What helped you get the internship?
I think there’s a serious misconception about what makes a good portfolio; there isn’t a checklist of photos you need to include. Yes, you do want to show that you can handle a variety of situations, but I think an editor would rather see your unique personal vision rather than the typical “spot news, peak sports action, feature” kind of portfolio. With my work, I tried to show how I alone see things, not how I thought they wanted me to see things, if that makes any sense.
Also, I always try to invoke my sense of humor in my cover letter, biography, or wherever else I’m using words instead of pictures. Editors are looking at your skills set first, but they also have to consider whether or not you’re a good fit for the paper. If you work hard AND you can goof around with the staffers, itâ€™s a major plus.
What will you do next?
I’m currently working at The Dallas Morning News in Texas, and I’ll be there until January. I’m in the process of sending out more applications, so we’ll see what happens.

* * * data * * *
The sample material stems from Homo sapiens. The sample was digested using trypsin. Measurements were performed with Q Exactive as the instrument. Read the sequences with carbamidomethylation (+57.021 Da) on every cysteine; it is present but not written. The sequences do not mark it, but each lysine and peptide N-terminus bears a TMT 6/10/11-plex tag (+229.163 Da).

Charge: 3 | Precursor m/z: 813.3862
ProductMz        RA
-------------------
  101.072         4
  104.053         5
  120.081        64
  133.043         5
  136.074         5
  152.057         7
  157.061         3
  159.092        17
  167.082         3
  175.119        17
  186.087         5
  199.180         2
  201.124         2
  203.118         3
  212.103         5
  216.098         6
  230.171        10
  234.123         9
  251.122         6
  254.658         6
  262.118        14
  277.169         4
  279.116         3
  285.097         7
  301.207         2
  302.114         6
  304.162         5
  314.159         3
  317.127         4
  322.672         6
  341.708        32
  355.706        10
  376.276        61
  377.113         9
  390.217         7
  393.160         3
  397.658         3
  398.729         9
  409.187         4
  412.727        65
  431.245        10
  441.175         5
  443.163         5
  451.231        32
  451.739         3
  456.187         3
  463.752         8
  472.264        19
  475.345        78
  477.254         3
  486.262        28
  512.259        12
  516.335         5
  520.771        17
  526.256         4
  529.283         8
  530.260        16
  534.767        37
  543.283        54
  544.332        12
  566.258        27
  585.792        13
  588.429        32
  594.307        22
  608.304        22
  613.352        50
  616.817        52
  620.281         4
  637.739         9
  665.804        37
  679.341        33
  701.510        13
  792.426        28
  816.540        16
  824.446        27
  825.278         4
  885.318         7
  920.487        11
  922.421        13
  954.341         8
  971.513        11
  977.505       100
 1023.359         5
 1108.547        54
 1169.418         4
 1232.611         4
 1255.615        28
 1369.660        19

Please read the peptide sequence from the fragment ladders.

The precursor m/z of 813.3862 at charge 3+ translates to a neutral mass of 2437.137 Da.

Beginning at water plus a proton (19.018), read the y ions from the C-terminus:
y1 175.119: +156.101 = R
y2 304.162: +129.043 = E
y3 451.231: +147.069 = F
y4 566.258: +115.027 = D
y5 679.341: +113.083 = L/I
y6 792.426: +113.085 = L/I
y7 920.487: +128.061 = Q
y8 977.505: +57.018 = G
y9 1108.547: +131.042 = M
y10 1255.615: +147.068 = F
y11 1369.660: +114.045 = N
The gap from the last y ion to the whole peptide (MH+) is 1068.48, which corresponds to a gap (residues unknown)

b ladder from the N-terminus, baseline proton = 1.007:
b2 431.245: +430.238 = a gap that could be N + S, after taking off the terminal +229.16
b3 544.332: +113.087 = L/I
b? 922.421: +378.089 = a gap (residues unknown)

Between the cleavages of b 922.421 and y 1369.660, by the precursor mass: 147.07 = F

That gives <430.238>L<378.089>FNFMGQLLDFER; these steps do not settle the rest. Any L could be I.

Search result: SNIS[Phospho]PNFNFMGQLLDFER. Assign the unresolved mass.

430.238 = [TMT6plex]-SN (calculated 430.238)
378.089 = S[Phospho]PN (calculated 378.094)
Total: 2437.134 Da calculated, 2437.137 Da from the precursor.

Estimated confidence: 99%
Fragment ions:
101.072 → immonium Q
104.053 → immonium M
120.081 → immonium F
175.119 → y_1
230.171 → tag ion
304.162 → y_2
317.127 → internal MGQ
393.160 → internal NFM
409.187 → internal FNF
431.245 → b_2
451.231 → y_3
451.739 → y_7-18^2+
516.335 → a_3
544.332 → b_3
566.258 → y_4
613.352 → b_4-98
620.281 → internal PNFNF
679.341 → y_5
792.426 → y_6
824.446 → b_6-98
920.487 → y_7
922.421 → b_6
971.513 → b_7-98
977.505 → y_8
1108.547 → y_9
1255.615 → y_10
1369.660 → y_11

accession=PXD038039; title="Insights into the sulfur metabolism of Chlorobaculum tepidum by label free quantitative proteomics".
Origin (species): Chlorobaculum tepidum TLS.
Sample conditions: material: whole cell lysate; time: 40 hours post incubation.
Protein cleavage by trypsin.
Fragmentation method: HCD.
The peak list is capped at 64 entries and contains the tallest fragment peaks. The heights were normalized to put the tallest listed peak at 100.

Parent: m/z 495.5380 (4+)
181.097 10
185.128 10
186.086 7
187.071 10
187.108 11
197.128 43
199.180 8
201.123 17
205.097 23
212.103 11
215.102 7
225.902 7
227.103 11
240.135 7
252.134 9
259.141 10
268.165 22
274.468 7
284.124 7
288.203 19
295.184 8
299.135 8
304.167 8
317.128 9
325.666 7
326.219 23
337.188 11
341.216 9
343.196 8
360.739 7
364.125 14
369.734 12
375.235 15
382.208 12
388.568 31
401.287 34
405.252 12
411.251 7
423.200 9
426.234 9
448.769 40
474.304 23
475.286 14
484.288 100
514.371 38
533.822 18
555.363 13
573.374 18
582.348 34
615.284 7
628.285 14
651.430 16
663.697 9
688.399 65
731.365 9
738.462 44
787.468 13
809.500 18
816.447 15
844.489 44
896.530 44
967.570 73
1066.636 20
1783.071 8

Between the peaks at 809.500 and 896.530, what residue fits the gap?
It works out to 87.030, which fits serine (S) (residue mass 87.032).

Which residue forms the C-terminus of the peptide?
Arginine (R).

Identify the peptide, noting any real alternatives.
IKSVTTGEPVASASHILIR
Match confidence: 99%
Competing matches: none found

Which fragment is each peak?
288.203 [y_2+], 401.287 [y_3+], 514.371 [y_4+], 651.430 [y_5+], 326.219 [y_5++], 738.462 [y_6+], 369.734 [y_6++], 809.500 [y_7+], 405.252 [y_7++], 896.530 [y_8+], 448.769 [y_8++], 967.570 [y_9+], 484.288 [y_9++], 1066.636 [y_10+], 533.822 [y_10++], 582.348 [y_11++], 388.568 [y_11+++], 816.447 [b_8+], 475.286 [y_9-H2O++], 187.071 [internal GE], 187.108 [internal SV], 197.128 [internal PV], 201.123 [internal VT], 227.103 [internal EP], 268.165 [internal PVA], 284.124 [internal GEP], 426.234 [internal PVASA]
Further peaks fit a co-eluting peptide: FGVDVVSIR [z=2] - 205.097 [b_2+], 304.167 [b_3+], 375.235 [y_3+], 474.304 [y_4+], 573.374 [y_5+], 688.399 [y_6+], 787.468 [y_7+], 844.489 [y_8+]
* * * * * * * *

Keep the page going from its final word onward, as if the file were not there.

Is there anything else youâ€™d like to add?
If I were reading this, I would want someone to tell me, “Don’t be so hard on yourself!” My mentor at TDMN is Sonya Hebert, and she and I had this very discussion on my first day. She told me, “You are not your photos,” and she’s right. Give your all to every assignment, but don’t beat yourself up if your photos aren’t perfect. Sometimes a shot of people waiting in line is just a shot of people waiting in line, and nothing more. Donâ€™t stress.
To Apply: â€¨Cover Letter, CD Portfolio, Resume
Lisa Marie Miller, Photo Editor
The Columbus Dispatch
34 S. 3rd Street
Columbus, Ohio 43215